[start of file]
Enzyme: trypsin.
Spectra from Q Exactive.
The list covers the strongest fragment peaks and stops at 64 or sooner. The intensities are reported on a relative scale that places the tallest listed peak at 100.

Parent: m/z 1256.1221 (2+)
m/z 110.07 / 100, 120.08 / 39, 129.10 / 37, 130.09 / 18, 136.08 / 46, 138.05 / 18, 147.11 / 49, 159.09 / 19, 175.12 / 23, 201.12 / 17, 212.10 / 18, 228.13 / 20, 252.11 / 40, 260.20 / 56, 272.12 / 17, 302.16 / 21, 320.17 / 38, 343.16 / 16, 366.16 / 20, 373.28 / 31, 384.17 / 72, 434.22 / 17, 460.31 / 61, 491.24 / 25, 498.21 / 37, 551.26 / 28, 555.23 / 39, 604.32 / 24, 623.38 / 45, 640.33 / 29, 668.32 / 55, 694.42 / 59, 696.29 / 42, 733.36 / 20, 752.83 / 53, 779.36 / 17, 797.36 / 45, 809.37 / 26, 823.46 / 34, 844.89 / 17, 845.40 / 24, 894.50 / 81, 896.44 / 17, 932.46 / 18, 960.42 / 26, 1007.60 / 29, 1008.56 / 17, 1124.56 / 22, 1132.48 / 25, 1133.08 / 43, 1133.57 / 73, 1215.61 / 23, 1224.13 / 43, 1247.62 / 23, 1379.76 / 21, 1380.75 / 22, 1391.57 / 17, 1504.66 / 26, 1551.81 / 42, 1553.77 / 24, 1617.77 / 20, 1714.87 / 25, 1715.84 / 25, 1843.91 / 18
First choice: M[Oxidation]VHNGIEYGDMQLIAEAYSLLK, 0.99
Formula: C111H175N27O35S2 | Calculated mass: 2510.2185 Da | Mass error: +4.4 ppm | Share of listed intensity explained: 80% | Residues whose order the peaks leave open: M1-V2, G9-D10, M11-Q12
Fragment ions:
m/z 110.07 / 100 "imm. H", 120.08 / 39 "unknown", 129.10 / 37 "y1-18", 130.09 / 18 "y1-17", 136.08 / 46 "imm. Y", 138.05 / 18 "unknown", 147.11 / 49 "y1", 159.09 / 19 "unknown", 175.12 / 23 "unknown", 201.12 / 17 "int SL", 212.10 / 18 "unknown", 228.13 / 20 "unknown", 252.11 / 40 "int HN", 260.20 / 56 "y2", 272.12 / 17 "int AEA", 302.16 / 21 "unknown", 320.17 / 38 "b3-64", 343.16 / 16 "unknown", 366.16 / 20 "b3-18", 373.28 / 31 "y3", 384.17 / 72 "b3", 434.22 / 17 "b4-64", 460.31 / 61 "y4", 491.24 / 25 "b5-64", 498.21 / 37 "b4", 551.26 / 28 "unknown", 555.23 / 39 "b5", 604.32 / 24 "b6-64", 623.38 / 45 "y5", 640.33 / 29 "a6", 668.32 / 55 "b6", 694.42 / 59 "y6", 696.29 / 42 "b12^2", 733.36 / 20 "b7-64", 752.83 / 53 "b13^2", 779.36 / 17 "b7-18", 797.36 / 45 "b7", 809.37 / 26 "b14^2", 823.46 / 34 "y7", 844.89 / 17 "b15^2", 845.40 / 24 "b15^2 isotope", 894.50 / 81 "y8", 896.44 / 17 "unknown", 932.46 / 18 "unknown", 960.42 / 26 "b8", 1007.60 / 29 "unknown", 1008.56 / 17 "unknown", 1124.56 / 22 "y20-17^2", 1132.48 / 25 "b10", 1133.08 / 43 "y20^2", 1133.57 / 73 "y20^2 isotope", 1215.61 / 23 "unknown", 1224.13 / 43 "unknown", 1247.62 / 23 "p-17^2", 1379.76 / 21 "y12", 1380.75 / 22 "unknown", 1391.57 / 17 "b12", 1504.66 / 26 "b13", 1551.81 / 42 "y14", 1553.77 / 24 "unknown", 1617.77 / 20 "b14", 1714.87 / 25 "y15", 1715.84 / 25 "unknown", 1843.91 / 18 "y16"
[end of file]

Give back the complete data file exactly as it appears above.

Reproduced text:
Enzyme: trypsin.
Spectra from Q Exactive.
The list covers the strongest fragment peaks and stops at 64 or sooner. The intensities are reported on a relative scale that places the tallest listed peak at 100.

Parent: m/z 1256.1221 (2+)
m/z 110.07 / 100, 120.08 / 39, 129.10 / 37, 130.09 / 18, 136.08 / 46, 138.05 / 18, 147.11 / 49, 159.09 / 19, 175.12 / 23, 201.12 / 17, 212.10 / 18, 228.13 / 20, 252.11 / 40, 260.20 / 56, 272.12 / 17, 302.16 / 21, 320.17 / 38, 343.16 / 16, 366.16 / 20, 373.28 / 31, 384.17 / 72, 434.22 / 17, 460.31 / 61, 491.24 / 25, 498.21 / 37, 551.26 / 28, 555.23 / 39, 604.32 / 24, 623.38 / 45, 640.33 / 29, 668.32 / 55, 694.42 / 59, 696.29 / 42, 733.36 / 20, 752.83 / 53, 779.36 / 17, 797.36 / 45, 809.37 / 26, 823.46 / 34, 844.89 / 17, 845.40 / 24, 894.50 / 81, 896.44 / 17, 932.46 / 18, 960.42 / 26, 1007.60 / 29, 1008.56 / 17, 1124.56 / 22, 1132.48 / 25, 1133.08 / 43, 1133.57 / 73, 1215.61 / 23, 1224.13 / 43, 1247.62 / 23, 1379.76 / 21, 1380.75 / 22, 1391.57 / 17, 1504.66 / 26, 1551.81 / 42, 1553.77 / 24, 1617.77 / 20, 1714.87 / 25, 1715.84 / 25, 1843.91 / 18
First choice: M[Oxidation]VHNGIEYGDMQLIAEAYSLLK, 0.99
Formula: C111H175N27O35S2 | Calculated mass: 2510.2185 Da | Mass error: +4.4 ppm | Share of listed intensity explained: 80% | Residues whose order the peaks leave open: M1-V2, G9-D10, M11-Q12
Fragment ions:
m/z 110.07 / 100 "imm. H", 120.08 / 39 "unknown", 129.10 / 37 "y1-18", 130.09 / 18 "y1-17", 136.08 / 46 "imm. Y", 138.05 / 18 "unknown", 147.11 / 49 "y1", 159.09 / 19 "unknown", 175.12 / 23 "unknown", 201.12 / 17 "int SL", 212.10 / 18 "unknown", 228.13 / 20 "unknown", 252.11 / 40 "int HN", 260.20 / 56 "y2", 272.12 / 17 "int AEA", 302.16 / 21 "unknown", 320.17 / 38 "b3-64", 343.16 / 16 "unknown", 366.16 / 20 "b3-18", 373.28 / 31 "y3", 384.17 / 72 "b3", 434.22 / 17 "b4-64", 460.31 / 61 "y4", 491.24 / 25 "b5-64", 498.21 / 37 "b4", 551.26 / 28 "unknown", 555.23 / 39 "b5", 604.32 / 24 "b6-64", 623.38 / 45 "y5", 640.33 / 29 "a6", 668.32 / 55 "b6", 694.42 / 59 "y6", 696.29 / 42 "b12^2", 733.36 / 20 "b7-64", 752.83 / 53 "b13^2", 779.36 / 17 "b7-18", 797.36 / 45 "b7", 809.37 / 26 "b14^2", 823.46 / 34 "y7", 844.89 / 17 "b15^2", 845.40 / 24 "b15^2 isotope", 894.50 / 81 "y8", 896.44 / 17 "unknown", 932.46 / 18 "unknown", 960.42 / 26 "b8", 1007.60 / 29 "unknown", 1008.56 / 17 "unknown", 1124.56 / 22 "y20-17^2", 1132.48 / 25 "b10", 1133.08 / 43 "y20^2", 1133.57 / 73 "y20^2 isotope", 1215.61 / 23 "unknown", 1224.13 / 43 "unknown", 1247.62 / 23 "p-17^2", 1379.76 / 21 "y12", 1380.75 / 22 "unknown", 1391.57 / 17 "b12", 1504.66 / 26 "b13", 1551.81 / 42 "y14", 1553.77 / 24 "unknown", 1617.77 / 20 "b14", 1714.87 / 25 "y15", 1715.84 / 25 "unknown", 1843.91 / 18 "y16"